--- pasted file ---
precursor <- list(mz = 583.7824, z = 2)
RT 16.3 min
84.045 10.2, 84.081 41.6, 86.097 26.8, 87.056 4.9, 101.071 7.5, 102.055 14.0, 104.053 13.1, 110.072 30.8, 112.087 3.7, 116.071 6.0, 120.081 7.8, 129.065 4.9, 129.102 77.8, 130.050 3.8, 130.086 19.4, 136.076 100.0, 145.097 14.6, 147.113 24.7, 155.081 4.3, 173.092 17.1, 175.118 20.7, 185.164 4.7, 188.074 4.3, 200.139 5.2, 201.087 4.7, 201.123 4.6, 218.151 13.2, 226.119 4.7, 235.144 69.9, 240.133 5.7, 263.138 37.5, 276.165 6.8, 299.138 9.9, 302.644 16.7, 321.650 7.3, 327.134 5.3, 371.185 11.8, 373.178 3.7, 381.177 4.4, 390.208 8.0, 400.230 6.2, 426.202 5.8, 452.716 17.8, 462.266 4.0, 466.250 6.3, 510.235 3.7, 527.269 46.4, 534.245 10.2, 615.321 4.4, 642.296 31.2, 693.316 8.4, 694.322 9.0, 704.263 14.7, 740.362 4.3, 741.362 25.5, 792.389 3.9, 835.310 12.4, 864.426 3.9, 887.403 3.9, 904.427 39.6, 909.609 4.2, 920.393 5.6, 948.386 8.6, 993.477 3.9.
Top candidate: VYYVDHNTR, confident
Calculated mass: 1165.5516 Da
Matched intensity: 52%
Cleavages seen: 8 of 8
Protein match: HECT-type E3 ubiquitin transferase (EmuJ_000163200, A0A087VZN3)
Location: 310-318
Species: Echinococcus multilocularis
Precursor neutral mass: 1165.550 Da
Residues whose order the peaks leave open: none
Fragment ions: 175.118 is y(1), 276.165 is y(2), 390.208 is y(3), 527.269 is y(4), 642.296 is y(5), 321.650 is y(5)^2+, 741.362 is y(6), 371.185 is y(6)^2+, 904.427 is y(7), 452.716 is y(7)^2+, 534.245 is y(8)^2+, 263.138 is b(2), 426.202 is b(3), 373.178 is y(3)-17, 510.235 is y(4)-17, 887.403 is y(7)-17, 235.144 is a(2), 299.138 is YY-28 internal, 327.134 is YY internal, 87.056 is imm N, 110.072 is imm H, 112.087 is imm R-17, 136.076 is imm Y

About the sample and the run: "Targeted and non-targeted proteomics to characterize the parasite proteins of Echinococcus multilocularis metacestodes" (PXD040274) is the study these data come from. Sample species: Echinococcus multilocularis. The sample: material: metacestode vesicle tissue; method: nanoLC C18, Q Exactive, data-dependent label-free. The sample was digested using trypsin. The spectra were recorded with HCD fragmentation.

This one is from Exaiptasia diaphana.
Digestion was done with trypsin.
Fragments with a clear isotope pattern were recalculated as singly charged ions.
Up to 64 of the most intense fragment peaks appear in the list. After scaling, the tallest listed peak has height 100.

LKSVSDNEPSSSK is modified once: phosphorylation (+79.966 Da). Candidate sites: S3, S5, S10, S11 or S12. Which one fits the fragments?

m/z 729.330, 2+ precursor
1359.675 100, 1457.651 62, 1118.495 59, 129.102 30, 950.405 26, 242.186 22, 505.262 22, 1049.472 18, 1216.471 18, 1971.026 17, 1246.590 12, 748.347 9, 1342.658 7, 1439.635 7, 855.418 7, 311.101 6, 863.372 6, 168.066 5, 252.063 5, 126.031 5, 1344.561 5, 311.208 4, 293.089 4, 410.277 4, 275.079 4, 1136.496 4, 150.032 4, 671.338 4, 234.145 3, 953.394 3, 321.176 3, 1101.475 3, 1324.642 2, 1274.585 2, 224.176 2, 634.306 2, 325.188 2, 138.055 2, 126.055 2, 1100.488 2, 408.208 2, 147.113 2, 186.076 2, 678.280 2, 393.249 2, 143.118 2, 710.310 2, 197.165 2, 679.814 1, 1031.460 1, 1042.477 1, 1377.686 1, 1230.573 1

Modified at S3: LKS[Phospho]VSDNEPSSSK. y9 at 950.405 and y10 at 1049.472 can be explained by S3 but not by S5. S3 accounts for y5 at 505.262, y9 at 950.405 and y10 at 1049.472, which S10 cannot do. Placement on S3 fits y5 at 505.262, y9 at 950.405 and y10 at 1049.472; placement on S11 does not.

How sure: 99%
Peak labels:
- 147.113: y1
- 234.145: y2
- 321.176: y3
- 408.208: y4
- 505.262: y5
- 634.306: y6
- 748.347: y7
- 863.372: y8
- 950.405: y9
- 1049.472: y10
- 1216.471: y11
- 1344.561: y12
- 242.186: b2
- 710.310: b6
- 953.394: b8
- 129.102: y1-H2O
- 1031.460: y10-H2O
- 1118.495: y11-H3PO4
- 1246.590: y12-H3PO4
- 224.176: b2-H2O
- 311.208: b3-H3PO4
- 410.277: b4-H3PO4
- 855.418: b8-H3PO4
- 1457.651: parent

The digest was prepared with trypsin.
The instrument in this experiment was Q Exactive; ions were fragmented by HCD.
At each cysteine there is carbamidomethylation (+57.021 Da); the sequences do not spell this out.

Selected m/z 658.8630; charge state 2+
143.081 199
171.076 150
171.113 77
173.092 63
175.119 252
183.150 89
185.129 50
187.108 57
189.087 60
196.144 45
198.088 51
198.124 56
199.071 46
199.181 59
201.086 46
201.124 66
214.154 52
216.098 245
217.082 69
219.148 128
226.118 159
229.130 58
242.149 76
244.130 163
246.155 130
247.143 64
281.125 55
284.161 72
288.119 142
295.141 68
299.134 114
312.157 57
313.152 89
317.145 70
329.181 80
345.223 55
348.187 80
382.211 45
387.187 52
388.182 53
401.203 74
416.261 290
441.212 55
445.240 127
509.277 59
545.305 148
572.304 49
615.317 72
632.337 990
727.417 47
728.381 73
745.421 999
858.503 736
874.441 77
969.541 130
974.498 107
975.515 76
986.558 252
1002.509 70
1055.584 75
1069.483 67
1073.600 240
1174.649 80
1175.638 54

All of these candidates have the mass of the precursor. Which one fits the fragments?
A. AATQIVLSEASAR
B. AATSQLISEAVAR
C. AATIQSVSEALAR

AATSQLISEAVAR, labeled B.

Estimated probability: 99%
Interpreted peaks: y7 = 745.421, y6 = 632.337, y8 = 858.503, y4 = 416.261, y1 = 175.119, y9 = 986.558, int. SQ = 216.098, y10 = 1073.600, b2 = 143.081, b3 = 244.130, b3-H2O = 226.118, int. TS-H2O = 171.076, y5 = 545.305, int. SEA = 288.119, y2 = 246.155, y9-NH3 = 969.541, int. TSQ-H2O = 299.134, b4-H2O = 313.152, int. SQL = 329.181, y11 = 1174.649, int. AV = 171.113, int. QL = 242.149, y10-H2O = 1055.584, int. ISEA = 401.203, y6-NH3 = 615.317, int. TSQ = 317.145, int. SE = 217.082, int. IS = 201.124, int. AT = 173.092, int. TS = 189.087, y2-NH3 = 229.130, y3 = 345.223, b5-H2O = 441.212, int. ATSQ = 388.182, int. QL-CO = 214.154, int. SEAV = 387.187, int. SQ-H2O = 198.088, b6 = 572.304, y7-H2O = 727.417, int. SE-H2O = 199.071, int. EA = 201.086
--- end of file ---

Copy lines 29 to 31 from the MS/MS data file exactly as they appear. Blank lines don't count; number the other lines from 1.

- 505.262: y5
- 634.306: y6
- 748.347: y7